By Jacqueline Simmons, Richard Clough and David Welch
General Electric Co., seeking approval from France’s government for its $17 billion Alstom SA (ALO) energy bid, is in early-stage talks with nuclear-plant maker Areva SA and other French companies about asset sales or partnerships, people familiar with the matter said.
GE is awaiting direction from the French government to see if it must sell assets to get the deal done, said the people, who asked not to be identified because details are private. GE is exploring concessions, including entering ventures in areas from nuclear power to wind-turbines to rail signaling, while it seeks clarification on what would appease the state, they said.
The overtures build on Chief Executive Officer Jeffrey Immelt’s pledge in an April 29 letter to French President Francois Hollande that GE would respect “the sovereign character” of France’s nuclear industry and consider local partners in energy and rail equipment. France last week bolstered its ability to block foreign takeovers, adding risk to GE’s pursuit of Alstom as Immelt works to return the company to its industrial roots and de-emphasize financial services.
“They will try to play ball a bit and be flexible to come up with solutions that the French government might look upon more favorably,” said Christian Mayes, an Edward Jones & Co. analyst based in Des Peres, Missouri. “But at the end of the day, GE does have some leverage in that they can walk away.”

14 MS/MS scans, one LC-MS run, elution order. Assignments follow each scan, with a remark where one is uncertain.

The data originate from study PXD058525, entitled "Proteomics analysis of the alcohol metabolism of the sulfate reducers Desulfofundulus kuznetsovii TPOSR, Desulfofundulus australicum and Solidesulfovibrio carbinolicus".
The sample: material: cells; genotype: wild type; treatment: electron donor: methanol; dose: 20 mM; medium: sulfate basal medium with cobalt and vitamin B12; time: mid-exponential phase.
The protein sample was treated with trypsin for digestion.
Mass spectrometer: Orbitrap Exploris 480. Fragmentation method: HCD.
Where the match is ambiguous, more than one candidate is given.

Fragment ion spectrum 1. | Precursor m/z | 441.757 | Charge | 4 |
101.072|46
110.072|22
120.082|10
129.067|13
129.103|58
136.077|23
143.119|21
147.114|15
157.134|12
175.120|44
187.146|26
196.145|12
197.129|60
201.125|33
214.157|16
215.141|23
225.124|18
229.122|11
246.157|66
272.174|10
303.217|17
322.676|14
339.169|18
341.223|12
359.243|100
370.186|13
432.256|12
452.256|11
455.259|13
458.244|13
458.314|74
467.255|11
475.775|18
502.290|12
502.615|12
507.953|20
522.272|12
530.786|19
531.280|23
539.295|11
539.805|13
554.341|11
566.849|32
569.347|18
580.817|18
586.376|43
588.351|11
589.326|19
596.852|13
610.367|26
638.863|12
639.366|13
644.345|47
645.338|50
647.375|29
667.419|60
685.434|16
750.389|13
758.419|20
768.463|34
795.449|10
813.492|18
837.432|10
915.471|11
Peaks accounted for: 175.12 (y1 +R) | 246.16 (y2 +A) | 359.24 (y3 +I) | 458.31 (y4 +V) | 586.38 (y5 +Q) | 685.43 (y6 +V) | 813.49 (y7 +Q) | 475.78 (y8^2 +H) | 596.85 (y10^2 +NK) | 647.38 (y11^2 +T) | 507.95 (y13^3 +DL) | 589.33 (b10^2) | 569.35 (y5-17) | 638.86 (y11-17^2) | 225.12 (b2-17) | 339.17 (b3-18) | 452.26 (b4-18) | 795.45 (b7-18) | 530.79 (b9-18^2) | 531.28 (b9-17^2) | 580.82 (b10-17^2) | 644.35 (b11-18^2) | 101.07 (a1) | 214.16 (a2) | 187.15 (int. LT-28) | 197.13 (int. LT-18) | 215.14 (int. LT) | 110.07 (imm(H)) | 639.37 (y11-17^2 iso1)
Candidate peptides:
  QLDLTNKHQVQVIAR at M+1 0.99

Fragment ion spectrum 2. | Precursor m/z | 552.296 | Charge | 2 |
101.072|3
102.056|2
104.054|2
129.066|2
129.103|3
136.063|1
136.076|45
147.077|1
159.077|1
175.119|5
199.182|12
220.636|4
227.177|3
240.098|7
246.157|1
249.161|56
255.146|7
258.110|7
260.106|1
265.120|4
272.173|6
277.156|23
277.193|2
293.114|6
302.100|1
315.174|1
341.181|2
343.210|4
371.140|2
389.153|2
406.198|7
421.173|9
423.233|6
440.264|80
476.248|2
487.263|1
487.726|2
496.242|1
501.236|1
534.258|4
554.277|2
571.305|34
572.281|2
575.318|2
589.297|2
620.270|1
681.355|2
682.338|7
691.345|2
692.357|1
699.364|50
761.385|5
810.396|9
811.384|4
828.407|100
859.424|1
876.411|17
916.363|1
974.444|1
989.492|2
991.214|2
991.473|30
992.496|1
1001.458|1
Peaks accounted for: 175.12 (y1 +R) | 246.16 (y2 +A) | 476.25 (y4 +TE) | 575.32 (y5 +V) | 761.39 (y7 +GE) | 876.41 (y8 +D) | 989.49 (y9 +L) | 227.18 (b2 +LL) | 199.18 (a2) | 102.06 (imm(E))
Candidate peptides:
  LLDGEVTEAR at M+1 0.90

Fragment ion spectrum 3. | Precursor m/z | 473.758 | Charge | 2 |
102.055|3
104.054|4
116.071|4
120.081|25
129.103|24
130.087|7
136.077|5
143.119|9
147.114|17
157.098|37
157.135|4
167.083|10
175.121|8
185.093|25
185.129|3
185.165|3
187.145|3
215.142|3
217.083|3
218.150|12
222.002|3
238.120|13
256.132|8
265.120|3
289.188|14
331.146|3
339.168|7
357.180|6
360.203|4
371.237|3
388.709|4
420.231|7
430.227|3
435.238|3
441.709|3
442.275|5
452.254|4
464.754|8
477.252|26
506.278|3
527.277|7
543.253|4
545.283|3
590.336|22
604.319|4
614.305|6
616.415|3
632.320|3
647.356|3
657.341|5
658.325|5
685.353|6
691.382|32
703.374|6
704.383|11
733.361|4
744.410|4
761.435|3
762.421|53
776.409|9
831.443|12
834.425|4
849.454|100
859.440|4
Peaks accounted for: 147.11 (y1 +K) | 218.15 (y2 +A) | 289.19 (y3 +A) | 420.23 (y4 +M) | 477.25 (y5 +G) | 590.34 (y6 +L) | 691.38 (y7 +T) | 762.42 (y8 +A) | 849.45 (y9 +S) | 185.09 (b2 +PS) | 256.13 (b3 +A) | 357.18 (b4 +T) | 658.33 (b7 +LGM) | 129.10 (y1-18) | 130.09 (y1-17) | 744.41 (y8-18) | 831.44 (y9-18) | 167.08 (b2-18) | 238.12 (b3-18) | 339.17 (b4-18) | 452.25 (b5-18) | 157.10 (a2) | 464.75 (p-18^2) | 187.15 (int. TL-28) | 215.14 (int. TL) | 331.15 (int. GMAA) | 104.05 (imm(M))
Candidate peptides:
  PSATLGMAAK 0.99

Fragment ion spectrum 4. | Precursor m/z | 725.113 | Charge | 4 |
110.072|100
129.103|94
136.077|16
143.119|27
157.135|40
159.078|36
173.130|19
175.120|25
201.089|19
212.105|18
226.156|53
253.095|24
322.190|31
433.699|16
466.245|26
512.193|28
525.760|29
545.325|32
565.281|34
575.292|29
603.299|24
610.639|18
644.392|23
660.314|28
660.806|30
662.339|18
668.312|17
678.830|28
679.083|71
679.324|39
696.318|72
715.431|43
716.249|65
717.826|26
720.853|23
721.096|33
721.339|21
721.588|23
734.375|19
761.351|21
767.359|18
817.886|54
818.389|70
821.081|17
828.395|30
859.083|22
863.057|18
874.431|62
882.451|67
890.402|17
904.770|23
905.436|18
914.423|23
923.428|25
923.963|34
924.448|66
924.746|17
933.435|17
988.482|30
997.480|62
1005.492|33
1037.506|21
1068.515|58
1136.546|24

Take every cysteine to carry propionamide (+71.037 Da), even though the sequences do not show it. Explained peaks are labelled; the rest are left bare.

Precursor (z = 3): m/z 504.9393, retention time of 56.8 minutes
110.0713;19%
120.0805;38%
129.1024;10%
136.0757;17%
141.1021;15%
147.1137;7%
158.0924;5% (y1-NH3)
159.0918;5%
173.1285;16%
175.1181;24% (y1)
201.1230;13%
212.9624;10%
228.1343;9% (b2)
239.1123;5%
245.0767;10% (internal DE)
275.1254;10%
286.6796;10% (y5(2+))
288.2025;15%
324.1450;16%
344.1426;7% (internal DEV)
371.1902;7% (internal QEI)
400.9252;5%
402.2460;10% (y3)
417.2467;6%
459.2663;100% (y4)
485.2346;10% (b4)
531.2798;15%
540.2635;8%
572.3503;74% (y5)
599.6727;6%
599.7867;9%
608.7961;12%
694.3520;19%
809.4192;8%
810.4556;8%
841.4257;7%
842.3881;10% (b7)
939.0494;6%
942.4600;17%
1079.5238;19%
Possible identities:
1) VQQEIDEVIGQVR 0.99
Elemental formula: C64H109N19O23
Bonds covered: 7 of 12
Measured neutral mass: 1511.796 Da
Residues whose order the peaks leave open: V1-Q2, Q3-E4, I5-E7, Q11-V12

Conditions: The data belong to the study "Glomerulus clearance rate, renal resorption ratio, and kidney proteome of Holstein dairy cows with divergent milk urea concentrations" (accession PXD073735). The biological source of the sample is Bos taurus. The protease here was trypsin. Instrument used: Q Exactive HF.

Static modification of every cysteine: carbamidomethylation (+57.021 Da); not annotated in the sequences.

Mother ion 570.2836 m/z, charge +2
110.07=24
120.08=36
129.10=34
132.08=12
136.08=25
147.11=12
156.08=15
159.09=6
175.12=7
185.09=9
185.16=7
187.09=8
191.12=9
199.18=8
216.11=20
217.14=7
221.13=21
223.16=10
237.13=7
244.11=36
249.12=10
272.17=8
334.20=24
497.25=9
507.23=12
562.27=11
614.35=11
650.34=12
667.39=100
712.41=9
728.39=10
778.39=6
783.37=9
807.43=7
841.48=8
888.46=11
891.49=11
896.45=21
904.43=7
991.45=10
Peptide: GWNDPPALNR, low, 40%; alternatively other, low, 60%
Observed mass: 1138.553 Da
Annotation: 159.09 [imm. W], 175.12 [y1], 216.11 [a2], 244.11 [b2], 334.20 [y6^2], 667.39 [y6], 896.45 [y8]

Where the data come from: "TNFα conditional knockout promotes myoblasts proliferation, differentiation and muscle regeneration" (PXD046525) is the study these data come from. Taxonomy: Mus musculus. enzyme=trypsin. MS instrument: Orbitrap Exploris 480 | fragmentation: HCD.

French companies have been contacting GE in anticipation of the government asking for asset sales or partnerships before approving the deal, though GE would prefer not to sell anything, a person said. The U.S. company is holding talks because it’s willing to be flexible, the person said.
Also threatening to complicate GE’s effort is Siemens AG (SIE)’s consideration of a possible counterbid for Alstom’s thermal, renewables and grid operations, which make and service products from gas turbines to power transmission equipment. Munich-based Siemens may decide as early as this week on an improved offer, contingent on sufficient access to Alstom’s books and management, people familiar with the matter said last week.
The offer from Fairfield, Connecticut-based GE excludes Alstom’s transport business, the maker of high-speed TGV trains.
French Economy and Industry Minister Arnaud Montebourg signed a decree May 14 giving the government the power to block some foreign takeovers, including deals in the energy industry. The rule took effect May 16.
GE fell 0.6 percent to $26.51 at 10:43 a.m. in New York. Alstom rose 2.9 percent to 28.93 euros in Paris, while Siemens slid 0.5 percent to 95.77 euros in Frankfurt.
Some French officials including Hollande are demanding that GE sweeten its offer to protect jobs, while Montebourg said he prefers a Siemens proposal to swap most of its rail business for Alstom’s energy assets. That approach would create an alliance rather than GE’s proposed “absorption,” Montebourg has said. France hasn’t specifically requested that GE raise the dollar amount of its bid, said the people.
Hollande met today with Montebourg, Prime Minister Manuel Valls and Energy Minister Segolene Royal to seek better proposals for Alstom that address issues including jobs and energy independence.